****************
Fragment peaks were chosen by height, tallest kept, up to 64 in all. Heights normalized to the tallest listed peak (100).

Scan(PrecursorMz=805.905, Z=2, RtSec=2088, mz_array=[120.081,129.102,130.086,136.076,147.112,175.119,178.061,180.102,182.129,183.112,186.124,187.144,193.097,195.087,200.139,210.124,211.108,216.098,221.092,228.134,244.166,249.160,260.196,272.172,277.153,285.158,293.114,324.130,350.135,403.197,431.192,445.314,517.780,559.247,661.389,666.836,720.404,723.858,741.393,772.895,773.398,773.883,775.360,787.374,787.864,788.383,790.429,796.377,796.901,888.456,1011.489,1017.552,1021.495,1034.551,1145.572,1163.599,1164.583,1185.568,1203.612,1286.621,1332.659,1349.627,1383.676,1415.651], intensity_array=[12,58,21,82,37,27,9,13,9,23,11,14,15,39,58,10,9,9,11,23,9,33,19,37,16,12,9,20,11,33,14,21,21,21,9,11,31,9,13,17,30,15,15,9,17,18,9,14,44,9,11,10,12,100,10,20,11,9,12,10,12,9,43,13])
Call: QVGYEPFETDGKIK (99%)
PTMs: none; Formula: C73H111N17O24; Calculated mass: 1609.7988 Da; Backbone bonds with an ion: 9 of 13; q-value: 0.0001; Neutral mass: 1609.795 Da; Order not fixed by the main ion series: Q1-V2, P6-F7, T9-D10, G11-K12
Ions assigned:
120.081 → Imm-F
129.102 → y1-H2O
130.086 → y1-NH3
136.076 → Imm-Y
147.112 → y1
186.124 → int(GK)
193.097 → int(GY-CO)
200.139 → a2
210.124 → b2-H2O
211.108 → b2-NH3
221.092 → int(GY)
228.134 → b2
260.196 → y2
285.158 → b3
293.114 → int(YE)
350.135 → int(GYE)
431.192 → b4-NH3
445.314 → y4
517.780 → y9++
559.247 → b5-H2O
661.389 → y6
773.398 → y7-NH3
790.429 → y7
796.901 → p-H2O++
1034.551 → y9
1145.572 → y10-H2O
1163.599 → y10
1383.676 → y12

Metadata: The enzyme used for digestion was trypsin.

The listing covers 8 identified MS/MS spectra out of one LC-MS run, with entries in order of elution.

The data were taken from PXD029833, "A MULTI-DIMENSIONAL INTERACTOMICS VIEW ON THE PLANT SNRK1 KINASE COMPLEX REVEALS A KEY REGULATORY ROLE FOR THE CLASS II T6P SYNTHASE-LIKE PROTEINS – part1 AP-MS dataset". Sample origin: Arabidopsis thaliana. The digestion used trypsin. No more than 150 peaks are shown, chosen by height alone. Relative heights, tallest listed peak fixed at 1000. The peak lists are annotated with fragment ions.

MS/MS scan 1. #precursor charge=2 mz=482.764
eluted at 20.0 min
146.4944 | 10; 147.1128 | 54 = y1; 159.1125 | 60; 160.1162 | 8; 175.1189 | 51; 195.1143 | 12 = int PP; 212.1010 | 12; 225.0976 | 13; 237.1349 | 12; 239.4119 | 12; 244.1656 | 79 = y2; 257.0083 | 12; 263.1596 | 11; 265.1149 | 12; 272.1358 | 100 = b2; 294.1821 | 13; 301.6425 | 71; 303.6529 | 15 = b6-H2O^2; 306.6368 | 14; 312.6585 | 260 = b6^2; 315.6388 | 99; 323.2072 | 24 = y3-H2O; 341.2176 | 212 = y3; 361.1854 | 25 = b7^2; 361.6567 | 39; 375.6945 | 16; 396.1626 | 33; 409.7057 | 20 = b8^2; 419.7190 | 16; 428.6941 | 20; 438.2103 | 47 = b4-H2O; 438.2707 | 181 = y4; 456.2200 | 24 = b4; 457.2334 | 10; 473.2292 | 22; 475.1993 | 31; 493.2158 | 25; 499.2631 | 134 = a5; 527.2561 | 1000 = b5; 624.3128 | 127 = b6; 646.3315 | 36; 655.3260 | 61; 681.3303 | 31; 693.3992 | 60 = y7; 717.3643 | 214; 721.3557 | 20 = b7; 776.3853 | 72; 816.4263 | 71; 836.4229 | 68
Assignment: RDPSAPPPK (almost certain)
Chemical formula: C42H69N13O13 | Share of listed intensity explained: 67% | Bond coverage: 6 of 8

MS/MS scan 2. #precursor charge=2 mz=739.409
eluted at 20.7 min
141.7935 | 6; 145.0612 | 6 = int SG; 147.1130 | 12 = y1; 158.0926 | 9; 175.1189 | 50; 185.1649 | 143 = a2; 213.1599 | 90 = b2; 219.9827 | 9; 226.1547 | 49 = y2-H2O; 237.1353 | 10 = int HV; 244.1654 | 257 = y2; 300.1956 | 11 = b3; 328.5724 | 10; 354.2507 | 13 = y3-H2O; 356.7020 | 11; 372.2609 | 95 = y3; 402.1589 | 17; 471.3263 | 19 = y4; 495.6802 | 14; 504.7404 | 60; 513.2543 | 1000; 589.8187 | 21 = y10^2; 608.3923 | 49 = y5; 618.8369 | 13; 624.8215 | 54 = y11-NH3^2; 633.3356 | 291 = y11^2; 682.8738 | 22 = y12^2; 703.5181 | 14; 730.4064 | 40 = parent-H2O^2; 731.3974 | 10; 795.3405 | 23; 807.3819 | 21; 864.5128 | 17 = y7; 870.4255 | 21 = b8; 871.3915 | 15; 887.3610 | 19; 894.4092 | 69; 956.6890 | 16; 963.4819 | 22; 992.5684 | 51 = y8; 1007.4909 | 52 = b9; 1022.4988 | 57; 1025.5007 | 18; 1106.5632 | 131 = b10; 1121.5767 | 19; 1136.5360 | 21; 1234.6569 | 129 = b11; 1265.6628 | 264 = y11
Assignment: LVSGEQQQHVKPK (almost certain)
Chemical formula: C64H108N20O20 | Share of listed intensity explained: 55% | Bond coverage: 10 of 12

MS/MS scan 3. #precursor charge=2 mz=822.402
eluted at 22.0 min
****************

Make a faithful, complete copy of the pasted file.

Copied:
Fragment peaks were chosen by height, tallest kept, up to 64 in all. Heights normalized to the tallest listed peak (100).

Scan(PrecursorMz=805.905, Z=2, RtSec=2088, mz_array=[120.081,129.102,130.086,136.076,147.112,175.119,178.061,180.102,182.129,183.112,186.124,187.144,193.097,195.087,200.139,210.124,211.108,216.098,221.092,228.134,244.166,249.160,260.196,272.172,277.153,285.158,293.114,324.130,350.135,403.197,431.192,445.314,517.780,559.247,661.389,666.836,720.404,723.858,741.393,772.895,773.398,773.883,775.360,787.374,787.864,788.383,790.429,796.377,796.901,888.456,1011.489,1017.552,1021.495,1034.551,1145.572,1163.599,1164.583,1185.568,1203.612,1286.621,1332.659,1349.627,1383.676,1415.651], intensity_array=[12,58,21,82,37,27,9,13,9,23,11,14,15,39,58,10,9,9,11,23,9,33,19,37,16,12,9,20,11,33,14,21,21,21,9,11,31,9,13,17,30,15,15,9,17,18,9,14,44,9,11,10,12,100,10,20,11,9,12,10,12,9,43,13])
Call: QVGYEPFETDGKIK (99%)
PTMs: none; Formula: C73H111N17O24; Calculated mass: 1609.7988 Da; Backbone bonds with an ion: 9 of 13; q-value: 0.0001; Neutral mass: 1609.795 Da; Order not fixed by the main ion series: Q1-V2, P6-F7, T9-D10, G11-K12
Ions assigned:
120.081 → Imm-F
129.102 → y1-H2O
130.086 → y1-NH3
136.076 → Imm-Y
147.112 → y1
186.124 → int(GK)
193.097 → int(GY-CO)
200.139 → a2
210.124 → b2-H2O
211.108 → b2-NH3
221.092 → int(GY)
228.134 → b2
260.196 → y2
285.158 → b3
293.114 → int(YE)
350.135 → int(GYE)
431.192 → b4-NH3
445.314 → y4
517.780 → y9++
559.247 → b5-H2O
661.389 → y6
773.398 → y7-NH3
790.429 → y7
796.901 → p-H2O++
1034.551 → y9
1145.572 → y10-H2O
1163.599 → y10
1383.676 → y12

Metadata: The enzyme used for digestion was trypsin.

The listing covers 8 identified MS/MS spectra out of one LC-MS run, with entries in order of elution.

The data were taken from PXD029833, "A MULTI-DIMENSIONAL INTERACTOMICS VIEW ON THE PLANT SNRK1 KINASE COMPLEX REVEALS A KEY REGULATORY ROLE FOR THE CLASS II T6P SYNTHASE-LIKE PROTEINS – part1 AP-MS dataset". Sample origin: Arabidopsis thaliana. The digestion used trypsin. No more than 150 peaks are shown, chosen by height alone. Relative heights, tallest listed peak fixed at 1000. The peak lists are annotated with fragment ions.

MS/MS scan 1. #precursor charge=2 mz=482.764
eluted at 20.0 min
146.4944 | 10; 147.1128 | 54 = y1; 159.1125 | 60; 160.1162 | 8; 175.1189 | 51; 195.1143 | 12 = int PP; 212.1010 | 12; 225.0976 | 13; 237.1349 | 12; 239.4119 | 12; 244.1656 | 79 = y2; 257.0083 | 12; 263.1596 | 11; 265.1149 | 12; 272.1358 | 100 = b2; 294.1821 | 13; 301.6425 | 71; 303.6529 | 15 = b6-H2O^2; 306.6368 | 14; 312.6585 | 260 = b6^2; 315.6388 | 99; 323.2072 | 24 = y3-H2O; 341.2176 | 212 = y3; 361.1854 | 25 = b7^2; 361.6567 | 39; 375.6945 | 16; 396.1626 | 33; 409.7057 | 20 = b8^2; 419.7190 | 16; 428.6941 | 20; 438.2103 | 47 = b4-H2O; 438.2707 | 181 = y4; 456.2200 | 24 = b4; 457.2334 | 10; 473.2292 | 22; 475.1993 | 31; 493.2158 | 25; 499.2631 | 134 = a5; 527.2561 | 1000 = b5; 624.3128 | 127 = b6; 646.3315 | 36; 655.3260 | 61; 681.3303 | 31; 693.3992 | 60 = y7; 717.3643 | 214; 721.3557 | 20 = b7; 776.3853 | 72; 816.4263 | 71; 836.4229 | 68
Assignment: RDPSAPPPK (almost certain)
Chemical formula: C42H69N13O13 | Share of listed intensity explained: 67% | Bond coverage: 6 of 8

MS/MS scan 2. #precursor charge=2 mz=739.409
eluted at 20.7 min
141.7935 | 6; 145.0612 | 6 = int SG; 147.1130 | 12 = y1; 158.0926 | 9; 175.1189 | 50; 185.1649 | 143 = a2; 213.1599 | 90 = b2; 219.9827 | 9; 226.1547 | 49 = y2-H2O; 237.1353 | 10 = int HV; 244.1654 | 257 = y2; 300.1956 | 11 = b3; 328.5724 | 10; 354.2507 | 13 = y3-H2O; 356.7020 | 11; 372.2609 | 95 = y3; 402.1589 | 17; 471.3263 | 19 = y4; 495.6802 | 14; 504.7404 | 60; 513.2543 | 1000; 589.8187 | 21 = y10^2; 608.3923 | 49 = y5; 618.8369 | 13; 624.8215 | 54 = y11-NH3^2; 633.3356 | 291 = y11^2; 682.8738 | 22 = y12^2; 703.5181 | 14; 730.4064 | 40 = parent-H2O^2; 731.3974 | 10; 795.3405 | 23; 807.3819 | 21; 864.5128 | 17 = y7; 870.4255 | 21 = b8; 871.3915 | 15; 887.3610 | 19; 894.4092 | 69; 956.6890 | 16; 963.4819 | 22; 992.5684 | 51 = y8; 1007.4909 | 52 = b9; 1022.4988 | 57; 1025.5007 | 18; 1106.5632 | 131 = b10; 1121.5767 | 19; 1136.5360 | 21; 1234.6569 | 129 = b11; 1265.6628 | 264 = y11
Assignment: LVSGEQQQHVKPK (almost certain)
Chemical formula: C64H108N20O20 | Share of listed intensity explained: 55% | Bond coverage: 10 of 12

MS/MS scan 3. #precursor charge=2 mz=822.402
eluted at 22.0 min